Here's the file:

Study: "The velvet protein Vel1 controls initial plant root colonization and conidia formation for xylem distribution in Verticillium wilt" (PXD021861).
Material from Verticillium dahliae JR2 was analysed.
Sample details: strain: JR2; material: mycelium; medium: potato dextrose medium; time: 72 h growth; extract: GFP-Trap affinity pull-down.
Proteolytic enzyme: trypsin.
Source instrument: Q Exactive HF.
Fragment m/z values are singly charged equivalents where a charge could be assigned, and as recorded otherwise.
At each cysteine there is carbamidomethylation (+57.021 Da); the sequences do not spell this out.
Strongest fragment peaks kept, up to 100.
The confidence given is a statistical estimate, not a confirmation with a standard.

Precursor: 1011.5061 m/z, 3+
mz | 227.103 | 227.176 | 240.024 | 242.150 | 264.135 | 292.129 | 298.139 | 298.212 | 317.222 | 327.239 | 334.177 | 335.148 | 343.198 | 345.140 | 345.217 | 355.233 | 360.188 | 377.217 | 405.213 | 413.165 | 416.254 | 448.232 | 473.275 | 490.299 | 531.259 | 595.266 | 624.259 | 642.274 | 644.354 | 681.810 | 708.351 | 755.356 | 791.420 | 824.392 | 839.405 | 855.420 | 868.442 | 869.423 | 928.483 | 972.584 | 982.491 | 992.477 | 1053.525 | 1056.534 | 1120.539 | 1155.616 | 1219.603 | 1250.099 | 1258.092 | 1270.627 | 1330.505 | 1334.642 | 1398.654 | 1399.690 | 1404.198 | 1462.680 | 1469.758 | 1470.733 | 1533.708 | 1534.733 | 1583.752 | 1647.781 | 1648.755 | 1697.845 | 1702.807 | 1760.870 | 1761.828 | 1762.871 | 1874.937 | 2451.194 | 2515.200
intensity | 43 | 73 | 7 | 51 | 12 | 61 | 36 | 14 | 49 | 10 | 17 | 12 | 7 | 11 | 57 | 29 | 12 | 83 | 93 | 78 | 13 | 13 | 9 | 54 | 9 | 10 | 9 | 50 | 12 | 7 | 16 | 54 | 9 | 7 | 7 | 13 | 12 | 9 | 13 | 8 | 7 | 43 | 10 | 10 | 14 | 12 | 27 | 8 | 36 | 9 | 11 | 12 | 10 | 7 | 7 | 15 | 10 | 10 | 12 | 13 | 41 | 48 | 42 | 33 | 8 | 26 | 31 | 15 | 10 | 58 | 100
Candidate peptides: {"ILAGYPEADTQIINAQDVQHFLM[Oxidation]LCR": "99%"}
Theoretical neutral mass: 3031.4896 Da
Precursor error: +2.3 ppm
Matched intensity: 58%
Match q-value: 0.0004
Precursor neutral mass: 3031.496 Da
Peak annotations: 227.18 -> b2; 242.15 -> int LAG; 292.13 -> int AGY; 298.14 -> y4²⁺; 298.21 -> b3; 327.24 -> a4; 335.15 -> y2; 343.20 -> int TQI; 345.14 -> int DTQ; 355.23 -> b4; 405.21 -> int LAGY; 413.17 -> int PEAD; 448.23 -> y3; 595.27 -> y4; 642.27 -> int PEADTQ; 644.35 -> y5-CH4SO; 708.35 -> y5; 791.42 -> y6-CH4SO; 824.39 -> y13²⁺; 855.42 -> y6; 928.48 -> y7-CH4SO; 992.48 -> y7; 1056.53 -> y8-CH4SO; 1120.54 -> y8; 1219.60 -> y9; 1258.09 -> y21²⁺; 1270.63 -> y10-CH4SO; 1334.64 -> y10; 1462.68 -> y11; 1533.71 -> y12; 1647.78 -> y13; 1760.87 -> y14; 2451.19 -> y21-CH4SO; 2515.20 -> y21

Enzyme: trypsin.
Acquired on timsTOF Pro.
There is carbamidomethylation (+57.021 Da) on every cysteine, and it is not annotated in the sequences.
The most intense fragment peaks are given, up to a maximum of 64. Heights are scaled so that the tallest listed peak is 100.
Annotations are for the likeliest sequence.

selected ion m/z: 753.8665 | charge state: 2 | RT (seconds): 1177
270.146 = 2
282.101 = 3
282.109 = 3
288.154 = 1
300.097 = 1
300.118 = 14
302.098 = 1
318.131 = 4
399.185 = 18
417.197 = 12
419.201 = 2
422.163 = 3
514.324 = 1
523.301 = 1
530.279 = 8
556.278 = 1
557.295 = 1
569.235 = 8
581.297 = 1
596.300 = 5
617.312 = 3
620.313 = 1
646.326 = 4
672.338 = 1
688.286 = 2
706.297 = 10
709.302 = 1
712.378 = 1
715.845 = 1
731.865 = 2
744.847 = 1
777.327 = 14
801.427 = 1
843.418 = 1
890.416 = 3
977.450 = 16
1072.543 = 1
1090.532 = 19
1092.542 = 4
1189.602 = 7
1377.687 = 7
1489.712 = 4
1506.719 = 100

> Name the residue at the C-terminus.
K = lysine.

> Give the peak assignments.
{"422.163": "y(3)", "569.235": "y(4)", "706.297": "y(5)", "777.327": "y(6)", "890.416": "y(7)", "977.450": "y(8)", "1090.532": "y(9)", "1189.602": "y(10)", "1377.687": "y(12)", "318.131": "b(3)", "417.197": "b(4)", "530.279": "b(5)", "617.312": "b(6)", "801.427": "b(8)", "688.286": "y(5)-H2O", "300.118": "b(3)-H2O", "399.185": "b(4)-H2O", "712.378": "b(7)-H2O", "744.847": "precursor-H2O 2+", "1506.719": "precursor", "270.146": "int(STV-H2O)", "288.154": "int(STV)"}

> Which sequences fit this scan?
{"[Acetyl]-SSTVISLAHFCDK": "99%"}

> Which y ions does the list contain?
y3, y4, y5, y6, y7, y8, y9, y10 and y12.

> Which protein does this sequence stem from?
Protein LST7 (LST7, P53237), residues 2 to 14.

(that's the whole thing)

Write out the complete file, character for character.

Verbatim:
Study: "The velvet protein Vel1 controls initial plant root colonization and conidia formation for xylem distribution in Verticillium wilt" (PXD021861).
Material from Verticillium dahliae JR2 was analysed.
Sample details: strain: JR2; material: mycelium; medium: potato dextrose medium; time: 72 h growth; extract: GFP-Trap affinity pull-down.
Proteolytic enzyme: trypsin.
Source instrument: Q Exactive HF.
Fragment m/z values are singly charged equivalents where a charge could be assigned, and as recorded otherwise.
At each cysteine there is carbamidomethylation (+57.021 Da); the sequences do not spell this out.
Strongest fragment peaks kept, up to 100.
The confidence given is a statistical estimate, not a confirmation with a standard.

Precursor: 1011.5061 m/z, 3+
mz | 227.103 | 227.176 | 240.024 | 242.150 | 264.135 | 292.129 | 298.139 | 298.212 | 317.222 | 327.239 | 334.177 | 335.148 | 343.198 | 345.140 | 345.217 | 355.233 | 360.188 | 377.217 | 405.213 | 413.165 | 416.254 | 448.232 | 473.275 | 490.299 | 531.259 | 595.266 | 624.259 | 642.274 | 644.354 | 681.810 | 708.351 | 755.356 | 791.420 | 824.392 | 839.405 | 855.420 | 868.442 | 869.423 | 928.483 | 972.584 | 982.491 | 992.477 | 1053.525 | 1056.534 | 1120.539 | 1155.616 | 1219.603 | 1250.099 | 1258.092 | 1270.627 | 1330.505 | 1334.642 | 1398.654 | 1399.690 | 1404.198 | 1462.680 | 1469.758 | 1470.733 | 1533.708 | 1534.733 | 1583.752 | 1647.781 | 1648.755 | 1697.845 | 1702.807 | 1760.870 | 1761.828 | 1762.871 | 1874.937 | 2451.194 | 2515.200
intensity | 43 | 73 | 7 | 51 | 12 | 61 | 36 | 14 | 49 | 10 | 17 | 12 | 7 | 11 | 57 | 29 | 12 | 83 | 93 | 78 | 13 | 13 | 9 | 54 | 9 | 10 | 9 | 50 | 12 | 7 | 16 | 54 | 9 | 7 | 7 | 13 | 12 | 9 | 13 | 8 | 7 | 43 | 10 | 10 | 14 | 12 | 27 | 8 | 36 | 9 | 11 | 12 | 10 | 7 | 7 | 15 | 10 | 10 | 12 | 13 | 41 | 48 | 42 | 33 | 8 | 26 | 31 | 15 | 10 | 58 | 100
Candidate peptides: {"ILAGYPEADTQIINAQDVQHFLM[Oxidation]LCR": "99%"}
Theoretical neutral mass: 3031.4896 Da
Precursor error: +2.3 ppm
Matched intensity: 58%
Match q-value: 0.0004
Precursor neutral mass: 3031.496 Da
Peak annotations: 227.18 -> b2; 242.15 -> int LAG; 292.13 -> int AGY; 298.14 -> y4²⁺; 298.21 -> b3; 327.24 -> a4; 335.15 -> y2; 343.20 -> int TQI; 345.14 -> int DTQ; 355.23 -> b4; 405.21 -> int LAGY; 413.17 -> int PEAD; 448.23 -> y3; 595.27 -> y4; 642.27 -> int PEADTQ; 644.35 -> y5-CH4SO; 708.35 -> y5; 791.42 -> y6-CH4SO; 824.39 -> y13²⁺; 855.42 -> y6; 928.48 -> y7-CH4SO; 992.48 -> y7; 1056.53 -> y8-CH4SO; 1120.54 -> y8; 1219.60 -> y9; 1258.09 -> y21²⁺; 1270.63 -> y10-CH4SO; 1334.64 -> y10; 1462.68 -> y11; 1533.71 -> y12; 1647.78 -> y13; 1760.87 -> y14; 2451.19 -> y21-CH4SO; 2515.20 -> y21

Enzyme: trypsin.
Acquired on timsTOF Pro.
There is carbamidomethylation (+57.021 Da) on every cysteine, and it is not annotated in the sequences.
The most intense fragment peaks are given, up to a maximum of 64. Heights are scaled so that the tallest listed peak is 100.
Annotations are for the likeliest sequence.

selected ion m/z: 753.8665 | charge state: 2 | RT (seconds): 1177
270.146 = 2
282.101 = 3
282.109 = 3
288.154 = 1
300.097 = 1
300.118 = 14
302.098 = 1
318.131 = 4
399.185 = 18
417.197 = 12
419.201 = 2
422.163 = 3
514.324 = 1
523.301 = 1
530.279 = 8
556.278 = 1
557.295 = 1
569.235 = 8
581.297 = 1
596.300 = 5
617.312 = 3
620.313 = 1
646.326 = 4
672.338 = 1
688.286 = 2
706.297 = 10
709.302 = 1
712.378 = 1
715.845 = 1
731.865 = 2
744.847 = 1
777.327 = 14
801.427 = 1
843.418 = 1
890.416 = 3
977.450 = 16
1072.543 = 1
1090.532 = 19
1092.542 = 4
1189.602 = 7
1377.687 = 7
1489.712 = 4
1506.719 = 100

> Name the residue at the C-terminus.
K = lysine.

> Give the peak assignments.
{"422.163": "y(3)", "569.235": "y(4)", "706.297": "y(5)", "777.327": "y(6)", "890.416": "y(7)", "977.450": "y(8)", "1090.532": "y(9)", "1189.602": "y(10)", "1377.687": "y(12)", "318.131": "b(3)", "417.197": "b(4)", "530.279": "b(5)", "617.312": "b(6)", "801.427": "b(8)", "688.286": "y(5)-H2O", "300.118": "b(3)-H2O", "399.185": "b(4)-H2O", "712.378": "b(7)-H2O", "744.847": "precursor-H2O 2+", "1506.719": "precursor", "270.146": "int(STV-H2O)", "288.154": "int(STV)"}

> Which sequences fit this scan?
{"[Acetyl]-SSTVISLAHFCDK": "99%"}

> Which y ions does the list contain?
y3, y4, y5, y6, y7, y8, y9, y10 and y12.

> Which protein does this sequence stem from?
Protein LST7 (LST7, P53237), residues 2 to 14.